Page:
Not All Processed Meats Carry the Same Cancer Risk
Eating processed meat can increase your risk of getting colorectal cancer. The World Health Organisation’s International Agency for Research on Cancer (IARC) says that each 50 g portion of processed meat eaten daily (about two bacon rashers) increases bowel cancer risk by 18%. But before you give up processed meats forever, read on. There are three main cancer-causing agents in processed meat: iron, which occurs naturally in meat; N-nitroso, which forms when meat is processed; and MeIQx and PhIP, which are chemicals formed during cooking. Iron is found in all meats. It is easily absorbed by the body and is an important part of our diets. Excess amounts, however, can increase the risk of cancer by acting as a catalyst for the formation of free radicals. As with many things sunshine, salt, fats the poison is the dose. N-nitroso compounds only occur if the meat contains added nitrite or nitrate salts. The richest food sources of N-nitroso compounds in the US are bacon, luncheon meats, sausage and hot dogs. However, the second highest food source is from fresh and smoked seafoods. Low to moderate sources include grains, dairy, oils, liquor and wine which means we are exposed to these chemicals through many non-meat food sources as well. Although MeIQx and PhIP form during cooking, the concentration of these chemicals depends on the cooking method and how well the meat is cooked. But not all processed meats are the same, so the cancer risk can vary considerably depending on which product you’re talking about. For example, dried meat products such as bresaola or biltong are simply the result of drying lean meat in natural conditions or in an artificially created environment. Many of the nutritional properties, in particular the protein content, remain unchanged through drying. Compare this with precooked-cooked meat products which contain mixes of lower-grade muscle trimmings, fatty tissues, head meat, animal skin, blood, liver and other edible slaughter by-products. The first heat treatment precooks the raw meat and the second heat treatment cooks the finished product at the end of the processing stage. As you can see, these are two very different products. Unfortunately, the IARC report did not provide details of the risk of cancer associated with the different types of processed meat, as this data is not available. This important fact was either missed or deliberately under-reported by many in the media. Eating processed meat should not be considered an unhealthy pastime, but choosing the type you eat and how it is cooked is very important. Some sausage manufacturers, do not include any of the nitrites or nitrates which should be avoided. Selecting products with the highest content of meat with only seasonings or plant food ingredients added (some now contain half meat, half vegetable protein) is prudent and not overcooking your meat is really important. The cancer causing chemicals formed during cooking vary dramatically depending on how well you cook your meat and the cooking method. For example, a very well done steak will contain between five and 10 times more MeIQx and PhIP than a medium cooked steak. Eating processed meats which do not contain nitrates or nitrites and cooking it correctly is not the unhealthy option that some portray it to be and is fine as long as it is done in moderation (no more than 70 grams per day of red meat and processed meat), and as part of a well-balanced diet.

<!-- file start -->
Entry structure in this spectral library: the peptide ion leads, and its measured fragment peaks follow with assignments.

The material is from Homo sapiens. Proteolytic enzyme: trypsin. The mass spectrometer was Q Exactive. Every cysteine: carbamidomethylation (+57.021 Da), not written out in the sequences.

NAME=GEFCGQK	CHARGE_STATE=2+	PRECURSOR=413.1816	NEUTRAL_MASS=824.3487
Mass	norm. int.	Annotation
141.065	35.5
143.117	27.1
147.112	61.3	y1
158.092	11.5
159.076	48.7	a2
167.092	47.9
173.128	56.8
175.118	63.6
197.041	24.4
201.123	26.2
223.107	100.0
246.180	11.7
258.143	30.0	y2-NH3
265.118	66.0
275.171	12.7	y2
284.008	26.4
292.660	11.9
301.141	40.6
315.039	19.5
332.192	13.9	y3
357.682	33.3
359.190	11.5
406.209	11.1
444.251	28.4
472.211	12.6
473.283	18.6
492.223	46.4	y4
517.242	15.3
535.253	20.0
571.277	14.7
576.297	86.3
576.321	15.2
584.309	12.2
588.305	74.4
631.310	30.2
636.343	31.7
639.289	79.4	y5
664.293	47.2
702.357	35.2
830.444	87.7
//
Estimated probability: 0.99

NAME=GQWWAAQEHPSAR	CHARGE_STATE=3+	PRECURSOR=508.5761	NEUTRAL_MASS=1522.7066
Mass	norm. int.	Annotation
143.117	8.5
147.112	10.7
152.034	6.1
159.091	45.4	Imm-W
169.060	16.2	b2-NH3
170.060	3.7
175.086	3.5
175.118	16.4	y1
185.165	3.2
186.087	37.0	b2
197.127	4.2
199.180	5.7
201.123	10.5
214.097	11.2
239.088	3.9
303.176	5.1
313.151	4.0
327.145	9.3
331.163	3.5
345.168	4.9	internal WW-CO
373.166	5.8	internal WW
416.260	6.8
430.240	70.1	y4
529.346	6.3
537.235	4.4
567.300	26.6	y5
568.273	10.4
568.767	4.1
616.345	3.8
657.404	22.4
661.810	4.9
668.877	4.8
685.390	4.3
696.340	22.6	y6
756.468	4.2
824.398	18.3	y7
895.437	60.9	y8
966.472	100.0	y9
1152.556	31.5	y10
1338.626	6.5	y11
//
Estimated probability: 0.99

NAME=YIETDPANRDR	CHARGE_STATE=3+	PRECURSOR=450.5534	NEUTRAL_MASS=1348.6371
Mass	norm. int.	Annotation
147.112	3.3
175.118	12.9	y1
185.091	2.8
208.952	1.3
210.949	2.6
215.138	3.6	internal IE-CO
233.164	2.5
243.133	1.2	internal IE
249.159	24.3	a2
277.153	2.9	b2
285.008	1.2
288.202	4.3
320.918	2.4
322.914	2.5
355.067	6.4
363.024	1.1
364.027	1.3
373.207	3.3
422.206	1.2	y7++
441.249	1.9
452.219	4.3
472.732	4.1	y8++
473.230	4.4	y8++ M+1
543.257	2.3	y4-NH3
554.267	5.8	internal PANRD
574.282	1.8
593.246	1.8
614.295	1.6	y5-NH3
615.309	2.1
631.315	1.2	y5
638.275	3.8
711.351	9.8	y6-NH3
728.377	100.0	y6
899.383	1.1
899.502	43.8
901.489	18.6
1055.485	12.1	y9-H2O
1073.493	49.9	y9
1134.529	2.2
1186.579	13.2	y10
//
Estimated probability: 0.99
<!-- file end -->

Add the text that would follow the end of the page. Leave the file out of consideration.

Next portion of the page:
Live Science, 14 October 2016 ;